TSB is being sold off by Lloyds as punishment for being shafted by Brown and being forced to save HBOS during the Great Financial Crisis, they subsequently went broke and had to ask the state for survival funds. TSB was previously a mutual, then a bank and then succumbed to the excitement of the big bank mergers of the 80s-90s. What we are seeing now is a reversal of those big mergers and a general expansion of the number of banking entities as the new regulators attempt to encourage more competition and fewer companies that are too 'big to fail'.
So TSB - any good?
Here's the GOOD stuff about it:
- It's supposed to be a purely retail bank so no mucking about in the filth of investment banking.
- It is supposedly being sold on the cheap, at least the PR tells us it is 'priced to go' at about .7-.9 of book value.
- It makes money - about £170M last year and on course for £200M this year.
- It won't be tainted with any mis-selling dramas from the last few years.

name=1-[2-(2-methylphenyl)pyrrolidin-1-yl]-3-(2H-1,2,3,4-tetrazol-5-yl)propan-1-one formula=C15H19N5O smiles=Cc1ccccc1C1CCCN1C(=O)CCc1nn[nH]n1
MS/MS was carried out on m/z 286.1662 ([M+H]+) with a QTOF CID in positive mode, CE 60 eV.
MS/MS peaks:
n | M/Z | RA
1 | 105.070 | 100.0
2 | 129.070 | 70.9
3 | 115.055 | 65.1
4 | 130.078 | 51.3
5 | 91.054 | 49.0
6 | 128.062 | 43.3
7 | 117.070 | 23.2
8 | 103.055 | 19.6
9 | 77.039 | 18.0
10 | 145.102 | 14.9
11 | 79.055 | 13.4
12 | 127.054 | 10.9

- Long term holders will get 1 share for every 20 held each year for the next three years.
The BAD stuff:
- It revealed last week 45% of its mortgage loans are interest-only. This is INSANE. That's about 45% of its mortgage loans that it will never get its money back on.
- Competition is heating up. Tesco, M&S, Metro, etc. are all chasing new business too.
- Interest rates are on the move up. Mr Carney says so. Expect default rates on loans to rise as they do.
- There is some confusion as to how much they are paying for IT which is a huge cost for banks. Lloyds are currently subsidising / paying for it - when that arrangement ends, TSB will have to pay full whack.
- No dividends until a long time away - 2018.
- They tried to sell it a couple of years ago to Co-op for a boat load less. It wasn't worth £900M then, it's not worth more than that now.
- The market is fairly high at the moment. IPOs are dime a dozen as private equity groups look to cash in at the top of the cycle.
- Only 25% of the shares are being sold. Lloyds will retain the rest and look to sell them all over the next 12 months (I think that's the timeline, they have to sell soon I know). This enormous overhang of shares means there will almost certainly be a better time to buy (if you're keen).
- It's a bank. They can't be trusted. They're almost certainly lying about everything.
More stuff to read from others here:
Investimouse is staying out of this. There's almost never any way a private investor can make money out of IPOs unless the seller wants you to. Remember, it's a bank. They want your money and they don't care how they get it.